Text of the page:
Change resonates in music

Peace, freedom, civil rights? Sign us up. But a concert dedicated to those very things that also manages to evoke compassion, empathy and interest for the people of Iran? Bring it on.

Raising the level of awareness about Iranian citizens, the country’s Persian roots and its fascinating music, some centuries-old, is one of the main things Shams Ensemble hopes to accomplish as it kicks off a three-city North American tour in The City on Sunday at Davies Symphony Hall.

Five group members will be on hand: Hamidreza Taghavi, Shahab Paranj, Robin Vassy, Hussein Zahawy and Neda Khaki.

While all the performers have their own unique emotional-creative barometer, Khaki may stand out the most, mainly because she is female. Women are not allowed to sing in front of men in public in Iran, and it was only recently that they have been included as vocalists and players of the tanbour (a lute).

“There’s an emotional bond between us,” Khaki says of the group’s close ties. “It’s not just about the professional. They feel more like family members.”

Each voice in the ensemble, she adds, is “like an instrument and each instrument has its own timbre and color.”

It also has a bit of mystery. The music, with all its political and cultural intricacies, seems to be seamlessly drawn from Persia’s distant past; it evokes a depth and emotion not present in many of today’s modern musical-cultural offerings.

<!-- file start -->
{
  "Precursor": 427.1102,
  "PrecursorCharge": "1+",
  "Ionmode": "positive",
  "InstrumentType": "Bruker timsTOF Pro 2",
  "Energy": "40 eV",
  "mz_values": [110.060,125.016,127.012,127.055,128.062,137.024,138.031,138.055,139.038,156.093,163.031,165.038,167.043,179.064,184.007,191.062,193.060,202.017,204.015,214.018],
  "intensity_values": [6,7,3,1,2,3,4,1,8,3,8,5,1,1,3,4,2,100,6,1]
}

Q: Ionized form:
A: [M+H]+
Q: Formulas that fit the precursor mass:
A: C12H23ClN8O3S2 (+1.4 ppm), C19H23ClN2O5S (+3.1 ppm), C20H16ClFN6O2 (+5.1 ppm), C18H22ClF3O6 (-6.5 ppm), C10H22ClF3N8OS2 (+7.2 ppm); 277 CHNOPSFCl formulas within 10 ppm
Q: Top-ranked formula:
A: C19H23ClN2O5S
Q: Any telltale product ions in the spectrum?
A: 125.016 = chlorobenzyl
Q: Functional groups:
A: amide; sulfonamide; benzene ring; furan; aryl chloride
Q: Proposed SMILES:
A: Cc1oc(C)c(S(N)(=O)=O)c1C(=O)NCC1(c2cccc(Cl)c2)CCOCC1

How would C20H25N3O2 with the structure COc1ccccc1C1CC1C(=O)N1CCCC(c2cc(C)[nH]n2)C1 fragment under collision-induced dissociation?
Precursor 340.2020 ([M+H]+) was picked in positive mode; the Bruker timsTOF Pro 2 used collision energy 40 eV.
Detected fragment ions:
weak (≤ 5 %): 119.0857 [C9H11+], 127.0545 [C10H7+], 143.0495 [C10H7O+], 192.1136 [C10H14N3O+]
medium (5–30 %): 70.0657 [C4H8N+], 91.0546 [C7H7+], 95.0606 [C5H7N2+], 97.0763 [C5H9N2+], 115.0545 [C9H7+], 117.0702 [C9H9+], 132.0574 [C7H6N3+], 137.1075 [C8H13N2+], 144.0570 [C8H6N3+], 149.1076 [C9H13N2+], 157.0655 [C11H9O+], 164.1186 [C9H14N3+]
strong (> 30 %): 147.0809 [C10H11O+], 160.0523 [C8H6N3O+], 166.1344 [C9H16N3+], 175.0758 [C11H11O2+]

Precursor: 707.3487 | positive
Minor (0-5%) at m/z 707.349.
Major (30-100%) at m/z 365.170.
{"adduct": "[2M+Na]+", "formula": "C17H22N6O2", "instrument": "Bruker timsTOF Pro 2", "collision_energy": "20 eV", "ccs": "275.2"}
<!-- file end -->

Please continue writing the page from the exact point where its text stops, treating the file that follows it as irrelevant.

But Shams, which was founded by Kaykhosro Pournazeri 30 years ago — two of his sons, Tahmoures and Sohrab, are in the group — has faced a number of challenges over the years, mostly obtaining permission from Islamic authorities to perform. (The group’s Sufi influences and devotion to the poet Rumi caused a stir.)

Recently, the group also turned heads when it created a song (“The Cry for Change”) to support the Green Revolution in Iran. There are hopes that Sunday’s concert will generate more international attention. It’s dedicated to Amnesty International and $1 from each ticket sale funnels into that organization.

“As a musician, this is one way we can contribute [to bigger causes],” Khaki says. “Through Amnesty International we can somehow help our country and countries like Iran that are in trouble. Hopefully, through the music, we can bring more peace and harmony into the world.”

IF YOU GO

Shams Ensemble

Where: Davies Symphony Hall, 201 Van Ness Ave., San Francisco
When: 7 p.m. Sunday
Tickets: $30 to $126
Contact: (415) 392-4400, www.cityboxoffice.com

artsentertainmentOther ArtsShams Ensemble

If you find our journalism valuable and relevant, please consider joining our Examiner membership program.
Find out more at www.sfexaminer.com/join/

Just Posted

Competing Hayes Valley petitions reveal fractured response to tent encampments

Some business owners say they signed a ‘tent-free zone’ petition unwittingly

SF cops to vote on delayed raises amid pandemic

City officials have agreed to new pay raises for officers under a… Continue reading

Balboa Reservoir project wins approval from Board of Supervisors

Development will build 1,100 housing units on 17-acre parking lot near City College

Supervisors fear Tenderloin lawsuit settlement sets bad precedent

UC Hastings case pushed city to move more homeless residents into hotels or shelters

What California knows about Kamala Harris

More than any other vice presidential contender in a generation, Kamala Harris’… Continue reading

Most Read